Eco-conscious Sundance turns deeper shade of green
By Jane Clark
PARK CITY, Utah (Reuters) - When former Vice President Al Gore premiered documentary "An Inconvenient Truth" at the 2006 Sundance Film Festival, he inspired not only greater awareness of global warming, but the general greening of this top movie event.
Two years later, almost everything at the key gathering for independent film backed by Robert Redford's Sundance Institute has gone eco-friendly, eco-conscious or just plain eco-crazy.
That idea is true not only for movies, such as director Josh Tickell's "Fields of Fuel" about U.S. dependency on fossil fuels and the potential of bio-diesel to replace gasoline, but for a host of marketers hawking products from environmentally friendly boots to hybrid cars.
Backers of green technologies like Tickell see nothing but upside potential to being at Sundance amid the crush of television and newspaper reporters that turn out annually for the stargazing in this mountain town east of Salt Lake City.
"Sundance is really not about 'Fields of Fuel,' per se. It is about generating awareness in the media about what is possible" to combat global warming, Tickell said.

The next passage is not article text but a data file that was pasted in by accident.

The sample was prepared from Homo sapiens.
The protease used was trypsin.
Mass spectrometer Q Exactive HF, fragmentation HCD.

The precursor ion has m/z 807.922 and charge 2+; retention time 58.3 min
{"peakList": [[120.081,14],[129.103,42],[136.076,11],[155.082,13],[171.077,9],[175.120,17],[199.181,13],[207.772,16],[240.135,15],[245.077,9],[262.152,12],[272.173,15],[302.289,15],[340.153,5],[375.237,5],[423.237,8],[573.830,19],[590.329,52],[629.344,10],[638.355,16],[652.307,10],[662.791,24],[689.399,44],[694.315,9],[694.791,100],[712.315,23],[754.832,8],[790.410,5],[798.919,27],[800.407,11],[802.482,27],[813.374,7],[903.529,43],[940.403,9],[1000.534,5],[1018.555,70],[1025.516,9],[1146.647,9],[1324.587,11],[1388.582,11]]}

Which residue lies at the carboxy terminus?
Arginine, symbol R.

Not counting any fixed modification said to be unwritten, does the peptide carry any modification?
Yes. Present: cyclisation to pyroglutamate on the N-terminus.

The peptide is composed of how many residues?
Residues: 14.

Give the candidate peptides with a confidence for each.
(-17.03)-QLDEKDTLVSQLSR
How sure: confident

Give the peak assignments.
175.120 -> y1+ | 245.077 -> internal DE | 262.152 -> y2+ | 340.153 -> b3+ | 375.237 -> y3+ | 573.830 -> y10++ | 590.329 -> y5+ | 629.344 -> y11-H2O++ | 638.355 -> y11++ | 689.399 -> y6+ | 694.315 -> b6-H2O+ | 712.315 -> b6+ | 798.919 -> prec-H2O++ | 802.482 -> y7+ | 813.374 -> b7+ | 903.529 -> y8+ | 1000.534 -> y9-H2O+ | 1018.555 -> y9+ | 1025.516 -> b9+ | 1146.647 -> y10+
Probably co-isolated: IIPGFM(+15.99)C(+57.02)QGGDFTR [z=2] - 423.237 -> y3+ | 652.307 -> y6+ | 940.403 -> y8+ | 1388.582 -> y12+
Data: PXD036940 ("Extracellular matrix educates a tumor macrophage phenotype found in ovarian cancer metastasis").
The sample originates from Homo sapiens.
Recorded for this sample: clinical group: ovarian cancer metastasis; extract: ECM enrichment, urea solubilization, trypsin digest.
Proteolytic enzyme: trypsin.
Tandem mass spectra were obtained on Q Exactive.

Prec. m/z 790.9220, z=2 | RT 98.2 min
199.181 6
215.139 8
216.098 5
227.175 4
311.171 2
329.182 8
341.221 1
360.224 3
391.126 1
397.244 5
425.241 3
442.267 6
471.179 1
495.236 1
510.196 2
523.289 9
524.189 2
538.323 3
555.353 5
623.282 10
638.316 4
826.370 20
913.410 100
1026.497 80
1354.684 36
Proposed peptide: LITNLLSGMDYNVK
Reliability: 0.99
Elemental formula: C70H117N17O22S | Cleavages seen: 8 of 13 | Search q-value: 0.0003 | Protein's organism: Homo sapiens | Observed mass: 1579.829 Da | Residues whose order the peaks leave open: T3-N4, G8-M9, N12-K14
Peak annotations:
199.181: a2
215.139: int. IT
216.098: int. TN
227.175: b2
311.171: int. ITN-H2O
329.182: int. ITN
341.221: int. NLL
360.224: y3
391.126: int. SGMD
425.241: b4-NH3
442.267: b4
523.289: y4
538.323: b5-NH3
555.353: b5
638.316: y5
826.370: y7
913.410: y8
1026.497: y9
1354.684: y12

To back up his words, Tickell enlisted non-profit group Earth Pledge, which consults with filmmakers on reducing carbon output and acquiring carbon off-sets to make their films carbon neutral. Oscar contender "There Will Be Blood" was one film that voluntarily offset its environmental damages.
Earth Pledge also is at Sundance spreading its eco-conscious word as a participant in Project Greenhouse, sponsored by automaker Lexus and its new hybrid car technology. It is just one of several "lounges" that have brought companies with eco-friendly products to the snowy streets of Park City.
GREEN STARS? WHO CARES! Continued...